Flowerbox pilot boosts efficiencies as shippers hit with "dramatic" rise in Kenyan air freight costs
Some 15% more flowers can be loaded onto an airline pallet following the development of ...
Frankfurt’s perishable centre aims to take on the might of Amsterdam Schiphol in the flower sector as shippers increasingly buy flowers direct from source.
While the Aalsmeer flower auction has long put Amsterdam top of the league in flower imports, a changing shipper business model, which is seeing more retailers buy direct from the grower, could open up opportunities for other airports in Europe.
“We see an opportunity to take some of the business which is no longer going through the auction,” Oliver Blum, head of Lufthansa Cargo’s perishable team, told The Coolstar. “We are only expecting to see volumes this year go up by about 2,000 tonnes, from 60,000, but there will be more growth.”
The perishables centre, which claims to be rivalled only by those in Cairo, Nairobi and Miami, is investing – along with Lufthansa Cargo – €500,000 in a vacuum cooler this year to help boost its flower business. Vacuum coolers reduce pressure so that water starts boiling at 2°C. The boiling process takes heat out of the product so it can be cooled to 1°C or 2°C within 20 to 30 minutes.
“We are buying one this year, but if it brings in business we will definitely look to getting a second,” said Mr Blum.
The centre is working in partnership with the Cool Chain Group, a specialist supply chain management company, for onward refrigerated distribution throughout Europe.
Mr Blum maintained that Frankfurt’s facilities were unique in Europe, with several different areas, all kept at different temperatures. With the relevant authorities on site, and a consultancy arm, Mr Blum said transit times had been cut by up to half, to about four or five hours. “Having the authorities here has made the process better for customers,” he said. “We can offer a premium service.”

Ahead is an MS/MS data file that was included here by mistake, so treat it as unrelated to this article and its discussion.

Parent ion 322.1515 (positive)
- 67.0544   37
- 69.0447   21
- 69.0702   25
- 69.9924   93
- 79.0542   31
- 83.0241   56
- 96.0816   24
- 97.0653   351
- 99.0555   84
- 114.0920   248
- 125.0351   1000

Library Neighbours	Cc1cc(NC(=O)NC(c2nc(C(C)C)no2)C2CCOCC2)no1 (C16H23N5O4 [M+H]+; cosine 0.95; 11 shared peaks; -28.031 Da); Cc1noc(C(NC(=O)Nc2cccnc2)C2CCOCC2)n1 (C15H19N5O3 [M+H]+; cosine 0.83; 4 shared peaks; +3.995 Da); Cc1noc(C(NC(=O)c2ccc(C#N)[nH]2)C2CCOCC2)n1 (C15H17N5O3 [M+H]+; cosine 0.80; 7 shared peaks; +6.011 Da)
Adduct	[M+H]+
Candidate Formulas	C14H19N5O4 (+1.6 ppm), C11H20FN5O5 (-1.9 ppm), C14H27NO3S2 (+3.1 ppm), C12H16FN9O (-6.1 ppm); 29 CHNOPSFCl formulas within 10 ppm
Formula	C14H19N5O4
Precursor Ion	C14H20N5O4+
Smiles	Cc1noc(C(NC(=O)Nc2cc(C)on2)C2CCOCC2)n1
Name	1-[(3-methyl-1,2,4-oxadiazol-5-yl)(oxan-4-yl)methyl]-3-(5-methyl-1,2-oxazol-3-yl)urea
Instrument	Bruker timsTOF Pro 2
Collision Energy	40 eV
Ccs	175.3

Currently some 20% of volumes passing through Frankfurt’s perishable centre comprise of flowers, with 48% made up of fruit and vegetables, 5% meat, and the remainder being pharmaceuticals and ‘other’ goods – including, at one point, a whole frozen crocodile.
About 70% of the shipments at the centre are transit traffic, with just 5% exports, (mainly peppers and tomatoes), and 25% imports. Colombian roses are popular with Russians, added Mr Blum. “They pay big money for them.”
On The Coolstar‘s visit, live lobsters sat by tuna, dourade, and shellfish, while in the meat room Australian lamb jostled for space with Argentine beef.
The majority of perishables arrive by freighter, which are parked against one wall of the centre for speedy processing.
The centre has three shareholders – the Nagel Group, with 50%, LUG with 30% and Fraport holds the remaining 10%. Lufthansa accounts for about 55% of the volumes at the centre, which employs some 120 staff.